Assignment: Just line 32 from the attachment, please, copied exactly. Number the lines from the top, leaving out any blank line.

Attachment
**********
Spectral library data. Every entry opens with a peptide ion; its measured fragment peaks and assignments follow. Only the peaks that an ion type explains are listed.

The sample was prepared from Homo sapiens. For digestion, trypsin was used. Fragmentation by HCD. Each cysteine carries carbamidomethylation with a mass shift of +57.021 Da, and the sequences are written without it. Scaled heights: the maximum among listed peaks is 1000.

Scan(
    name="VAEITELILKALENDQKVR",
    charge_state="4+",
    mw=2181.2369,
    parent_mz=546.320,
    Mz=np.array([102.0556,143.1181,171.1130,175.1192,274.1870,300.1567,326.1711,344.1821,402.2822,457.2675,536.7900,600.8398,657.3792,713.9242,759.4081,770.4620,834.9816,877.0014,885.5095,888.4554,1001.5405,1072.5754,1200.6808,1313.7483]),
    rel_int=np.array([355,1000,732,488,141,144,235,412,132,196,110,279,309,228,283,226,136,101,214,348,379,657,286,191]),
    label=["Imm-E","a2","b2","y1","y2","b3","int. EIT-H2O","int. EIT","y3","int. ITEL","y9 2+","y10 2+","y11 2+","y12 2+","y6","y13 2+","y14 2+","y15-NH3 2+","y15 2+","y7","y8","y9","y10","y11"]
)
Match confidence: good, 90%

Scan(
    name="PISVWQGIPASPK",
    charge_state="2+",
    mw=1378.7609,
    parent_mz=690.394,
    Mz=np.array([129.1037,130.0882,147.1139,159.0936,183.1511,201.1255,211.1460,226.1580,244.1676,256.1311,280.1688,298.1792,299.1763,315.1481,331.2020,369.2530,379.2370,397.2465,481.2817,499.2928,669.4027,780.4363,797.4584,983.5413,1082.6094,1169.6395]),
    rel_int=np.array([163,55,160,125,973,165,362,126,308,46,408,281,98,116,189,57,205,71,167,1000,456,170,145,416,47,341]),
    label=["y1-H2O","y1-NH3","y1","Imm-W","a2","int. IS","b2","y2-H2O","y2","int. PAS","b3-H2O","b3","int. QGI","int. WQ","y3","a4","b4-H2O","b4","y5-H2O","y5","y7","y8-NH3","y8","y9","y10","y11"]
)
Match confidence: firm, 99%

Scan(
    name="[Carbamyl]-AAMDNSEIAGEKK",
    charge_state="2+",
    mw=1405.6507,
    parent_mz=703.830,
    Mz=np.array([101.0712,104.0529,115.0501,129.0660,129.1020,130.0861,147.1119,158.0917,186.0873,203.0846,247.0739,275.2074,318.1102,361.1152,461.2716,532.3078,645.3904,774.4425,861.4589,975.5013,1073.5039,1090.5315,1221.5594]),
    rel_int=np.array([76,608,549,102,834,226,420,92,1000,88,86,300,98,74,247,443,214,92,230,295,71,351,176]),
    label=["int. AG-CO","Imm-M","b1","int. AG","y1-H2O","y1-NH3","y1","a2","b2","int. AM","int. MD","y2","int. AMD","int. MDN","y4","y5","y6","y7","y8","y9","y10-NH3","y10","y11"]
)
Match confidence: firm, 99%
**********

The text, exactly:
Match confidence: firm, 99%